The Dark Green City

Photo by Nicolas Haro

Smart urban technology has the potential to transform our cities — but watch out for unintended consequences.

What would cities look like if they were built from scratch, from the internet up? This is the question being asked by Sidewalk Labs, the urban innovation unit of Google’s parent company Alphabet Inc. What’s emerging from this thought experiment is a new approach to city-building, one that sees urban districts as platforms for testing and refining technologies that improve quality of life. Sidewalk Labs’ mission, it claims, is not to create a city of the future, but to create the future of cities. Continue reading

The future is urban

The future is urban

Around the turn of the 20th century, public imagination turned to what life would be like in the year 2000. In newspapers and magazines, writers and artists illustrated visions of a society replete with personal flying machines, pneumatic tubes, moving sidewalks, entire cities enclosed beneath glass domes. From today’s vantage point, these predictions are all too cliché. But take a step back from these specific predictions and you’ll discover a unifying assumption that these futurists got right: the future would be urban.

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Conscious Cities: Bridging Neuroscience, Architecture and Technology

Can neuroscience teach us about the built environment? If so, how can these insights be used to create urban spaces and technologies that improve human health and well-being?  And to what extent can industry and governance help in achieving these goals? These were just some of the many questions that were debated at the Conscious Cities Conference that I attended in London in early May.  Continue reading

Health, wellness, and experience in the built environment: From green buildings to Conscious Cities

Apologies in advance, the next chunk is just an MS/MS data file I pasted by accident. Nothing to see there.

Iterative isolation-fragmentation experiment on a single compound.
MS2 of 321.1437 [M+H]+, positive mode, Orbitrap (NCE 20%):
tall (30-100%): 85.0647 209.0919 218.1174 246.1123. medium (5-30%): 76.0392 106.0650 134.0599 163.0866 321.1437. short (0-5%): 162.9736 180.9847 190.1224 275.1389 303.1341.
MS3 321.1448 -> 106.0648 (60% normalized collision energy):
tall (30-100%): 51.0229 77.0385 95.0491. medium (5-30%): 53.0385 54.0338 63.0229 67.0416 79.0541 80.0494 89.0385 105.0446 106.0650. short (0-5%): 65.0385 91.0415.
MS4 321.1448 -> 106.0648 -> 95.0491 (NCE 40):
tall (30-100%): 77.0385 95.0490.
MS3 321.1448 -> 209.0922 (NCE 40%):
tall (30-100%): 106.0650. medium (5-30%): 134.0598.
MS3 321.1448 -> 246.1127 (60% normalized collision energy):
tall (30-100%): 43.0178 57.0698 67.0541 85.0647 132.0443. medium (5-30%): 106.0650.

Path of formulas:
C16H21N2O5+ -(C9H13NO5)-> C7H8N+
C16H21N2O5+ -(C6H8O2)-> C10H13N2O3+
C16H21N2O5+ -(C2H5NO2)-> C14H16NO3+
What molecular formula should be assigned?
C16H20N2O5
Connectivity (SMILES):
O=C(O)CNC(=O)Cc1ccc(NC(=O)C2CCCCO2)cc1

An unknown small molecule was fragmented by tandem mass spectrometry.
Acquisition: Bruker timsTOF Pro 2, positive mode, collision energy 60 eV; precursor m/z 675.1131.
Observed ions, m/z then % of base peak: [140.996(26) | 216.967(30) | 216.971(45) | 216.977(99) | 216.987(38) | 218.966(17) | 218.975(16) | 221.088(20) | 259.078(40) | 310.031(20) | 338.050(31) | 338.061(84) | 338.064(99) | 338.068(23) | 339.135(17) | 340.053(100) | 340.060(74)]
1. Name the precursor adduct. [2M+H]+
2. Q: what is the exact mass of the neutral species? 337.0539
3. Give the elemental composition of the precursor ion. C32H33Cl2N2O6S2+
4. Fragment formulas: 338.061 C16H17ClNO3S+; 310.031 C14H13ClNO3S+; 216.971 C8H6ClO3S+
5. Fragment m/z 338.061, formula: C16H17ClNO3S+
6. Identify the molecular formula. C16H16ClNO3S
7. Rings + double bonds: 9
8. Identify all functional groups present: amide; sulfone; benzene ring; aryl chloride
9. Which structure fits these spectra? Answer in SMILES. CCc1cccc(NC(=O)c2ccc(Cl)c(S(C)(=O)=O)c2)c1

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1. Health, wellness, and experience as core elements of green buildings

The concept of Conscious Cities has been defined as a new field that proposes to replace the focus on efficiency in the built environment with a focus on human health and well-being. It is a concept that “arose in reaction to the widening gap between our potential to design with the human experience in mind, and its lack of application in practice.” Although by no means substituting efficiency, there has recently emerged within the green building industry a complementary focus on human health, wellness, and experience.

This refocusing of priorities stems from the recognition of a failure of humanism in the way we design, building and operate the built environment, Modern humans have essentially become an indoor species, with people in the industrialized world spending almost 90 percent of their time inside buildings. Many of modern society’s chronic health issues related to lack of physical activity, stress, and poor diet, can be directly or indirectly linked to the architecture of buildings and cities.

And yet, the humanistic element has been systematically overlooked by many in the industry. This is not to say that those in the industry have completely ignored it. Building codes, for example, have dictated performance requirements related to indoor air quality, ventilation rates, and thermal comfort. And while health and wellness considerations have also been integral to various green building rating systems, it has often taken a backseat compared to other environmental criteria such as energy performance, water management and material selection.